AMONG BIRCHES. By Rebecca Hill. Morrow. 323 pp. $17.95.

Rebecca Hill's second novel -- her first was the highly accomplished "Blue Rise" -- is a report on a skirmish in the war between the sexes. Its principal characters, Aspera and Will Hancock, are turning 40 and heading for trouble; their marriage, happy for many years, is increasingly tense and unfulfilling, while within the small circle of their friends separations, divorces and affairs raise the prospect of tempting alternatives. Their marriage has lasted for two decades; the question now is whether it can survive the arrival of both partners at the middle of their lives.

Yes, it is a question that has been raised before. What has been called the "divorce novel" -- whether the marriage actually ends in divorce is immaterial -- seems now almost a rite of literary passage for American novelists. Given that divorce is a fact of middle-class American life this is not surprising, but the genre is beginning to show signs of wear. Divorce no doubt will be with us forevermore in fiction, but as the central preoccupation of novel upon novel it has gradually lost its former urgency.

In "Among Birches" Hill probably breathes as much life into the familiar story as can now be hoped for, but it remains that the story is familiar and that the characters, most of them retreads from "The Big Chill," are even more so. Hill is an intelligent writer with a firm grasp on the minutiae, both actual and psychological, of daily life, so there is much in the novel with which the reader can connect; yet a thrice-told tale it is, and with structural difficulties that further undermine it.

The one character who achieves real identity and interest is Aspera Hancock, which is fortunate inasmuch as she is the center around whom the other characters revolve. She is a well-educated person who had been training to become a librarian when Will inherited his family's small business -- a lumberyard in a town outside Minneapolis -- and decided to operate it. She took over its business management and nursed it back to health. Now, on her 40th birthday, she wants to leave the business and resume her own interrupted career. "I want to leave the store," she tells Will. "I'm not trying to leave you." But this he cannot and will not understand, and thus the marriage gradually descends into "deadness."

The difficulties within the Hancock household are compounded by the constant presence in their lives of their friends -- "her dearest friends, the people who cared for her" -- whose own lives have grown ever more complicated and who draw the Hancocks into a "web of treacheries." The friendships do not disintegrate, yet there is trouble: "Was it possible for all one's friends to go dangerous at the same time? Possible that misunderstandings operated on an orbital cycle like Halley's comet, coming around in one big ball every so often, and this was it?"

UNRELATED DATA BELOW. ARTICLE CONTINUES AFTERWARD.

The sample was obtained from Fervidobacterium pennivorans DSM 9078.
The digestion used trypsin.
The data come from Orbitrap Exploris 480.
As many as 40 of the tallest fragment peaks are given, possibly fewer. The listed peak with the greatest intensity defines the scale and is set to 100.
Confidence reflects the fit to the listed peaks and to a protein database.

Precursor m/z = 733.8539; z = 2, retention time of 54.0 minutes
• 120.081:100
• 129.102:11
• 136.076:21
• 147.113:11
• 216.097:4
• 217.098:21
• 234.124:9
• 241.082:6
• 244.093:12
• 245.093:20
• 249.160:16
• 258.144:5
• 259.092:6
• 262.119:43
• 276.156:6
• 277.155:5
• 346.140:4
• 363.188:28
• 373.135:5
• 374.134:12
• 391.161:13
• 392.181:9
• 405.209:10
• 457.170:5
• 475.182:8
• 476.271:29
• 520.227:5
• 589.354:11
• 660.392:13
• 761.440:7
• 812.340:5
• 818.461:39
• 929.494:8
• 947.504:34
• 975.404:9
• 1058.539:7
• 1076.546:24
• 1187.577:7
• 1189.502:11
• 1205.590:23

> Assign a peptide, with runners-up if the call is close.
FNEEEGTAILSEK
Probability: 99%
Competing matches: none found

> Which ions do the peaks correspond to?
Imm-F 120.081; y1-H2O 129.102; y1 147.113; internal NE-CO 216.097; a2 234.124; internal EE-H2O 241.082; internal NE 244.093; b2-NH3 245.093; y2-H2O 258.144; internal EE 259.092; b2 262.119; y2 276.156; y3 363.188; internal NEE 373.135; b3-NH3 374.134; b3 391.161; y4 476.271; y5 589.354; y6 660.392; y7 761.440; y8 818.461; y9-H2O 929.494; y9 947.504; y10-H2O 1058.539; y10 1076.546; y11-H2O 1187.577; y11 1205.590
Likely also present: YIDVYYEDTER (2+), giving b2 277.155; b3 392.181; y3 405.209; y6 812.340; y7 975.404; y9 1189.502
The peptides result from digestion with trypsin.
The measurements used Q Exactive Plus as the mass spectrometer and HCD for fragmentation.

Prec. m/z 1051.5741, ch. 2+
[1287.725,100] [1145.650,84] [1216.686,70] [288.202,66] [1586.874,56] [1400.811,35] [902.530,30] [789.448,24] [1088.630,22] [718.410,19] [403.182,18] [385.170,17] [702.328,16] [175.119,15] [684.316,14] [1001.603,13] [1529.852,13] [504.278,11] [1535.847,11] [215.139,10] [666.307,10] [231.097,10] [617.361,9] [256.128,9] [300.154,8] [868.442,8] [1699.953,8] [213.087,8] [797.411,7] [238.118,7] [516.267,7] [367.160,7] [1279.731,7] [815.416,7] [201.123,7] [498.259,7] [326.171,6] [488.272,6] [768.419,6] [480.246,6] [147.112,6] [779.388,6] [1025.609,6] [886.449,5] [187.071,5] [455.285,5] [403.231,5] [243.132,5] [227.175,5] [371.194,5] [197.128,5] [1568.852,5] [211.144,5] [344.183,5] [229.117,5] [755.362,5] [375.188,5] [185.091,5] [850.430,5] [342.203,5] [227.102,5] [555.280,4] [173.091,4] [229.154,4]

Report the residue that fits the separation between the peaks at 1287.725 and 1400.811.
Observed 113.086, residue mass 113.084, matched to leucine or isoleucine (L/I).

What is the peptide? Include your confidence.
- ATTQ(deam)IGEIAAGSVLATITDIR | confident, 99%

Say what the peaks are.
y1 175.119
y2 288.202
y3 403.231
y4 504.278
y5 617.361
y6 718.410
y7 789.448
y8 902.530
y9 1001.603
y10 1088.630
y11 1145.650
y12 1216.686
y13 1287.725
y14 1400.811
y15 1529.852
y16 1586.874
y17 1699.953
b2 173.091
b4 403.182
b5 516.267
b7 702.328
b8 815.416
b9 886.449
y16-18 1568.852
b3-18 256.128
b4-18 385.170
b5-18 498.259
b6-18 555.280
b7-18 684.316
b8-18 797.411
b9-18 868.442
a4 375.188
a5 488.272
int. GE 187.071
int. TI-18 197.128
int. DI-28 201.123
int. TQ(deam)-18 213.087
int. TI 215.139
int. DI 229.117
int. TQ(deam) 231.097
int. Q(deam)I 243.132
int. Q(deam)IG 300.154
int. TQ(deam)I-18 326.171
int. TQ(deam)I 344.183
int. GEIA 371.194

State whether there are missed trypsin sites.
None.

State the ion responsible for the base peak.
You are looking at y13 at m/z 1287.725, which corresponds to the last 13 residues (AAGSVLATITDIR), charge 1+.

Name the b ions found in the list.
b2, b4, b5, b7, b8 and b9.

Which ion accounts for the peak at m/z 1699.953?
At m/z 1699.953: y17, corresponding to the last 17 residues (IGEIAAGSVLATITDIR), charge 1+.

One of these friends, a 42-year-old widow, brings a lover into the group: 26-year-old Kevin Stowe. Will and Aspera ridicule him as Baby Kevin, but he turns out to be a tougher customer than he had at first seemed: a compulsive womanizer who soon enough lures Aspera into his bed. At the outset she tells him that "this is going to mean a lot more to me than it does to you," and of course she is right. The affair is a thrill a minute -- "Thrills and chills and no piper to pay" -- but it also forces Aspera to ask hard, serious questions about the seriousness of marriage and her own commitment to it; by the time she is ready to face them head-on, the further question is whether her marriage to Will can be salvaged.

Aspera is no active feminist -- she tends to wince when her friend Bunny veers off into feminist rhetoric -- but she is up against a dilemma that is familiar to countless thoughtful, educated women whose lives have been touched by the new liberation. On the one hand she wants to be herself, on the other she wants to be her husband's wife; this isn't trying to "have it all," but to reconcile the conflicting demands of self and family. She wants both love and liberty; whether she is willing to make the necessary compromises is what she -- and, from his side of things, Will -- must decide.

Though Aspera is sufficiently bright and appealing to make the reader care about what happens to her, her story is diminished both by its familiarity and by an overabundance of heavy, protracted talk in which deep issues are belabored to a fare-thee-well. "Among Birches" has a serious show-and-tell problem; Hill needs to trust her readers' intelligence more, to let her themes evolve naturally rather than in long conversations that are considerably less interesting than the participants think they are. She is a skillful and compassionate writer; it can only be hoped that "Among Birches" gets the hot air out of her system.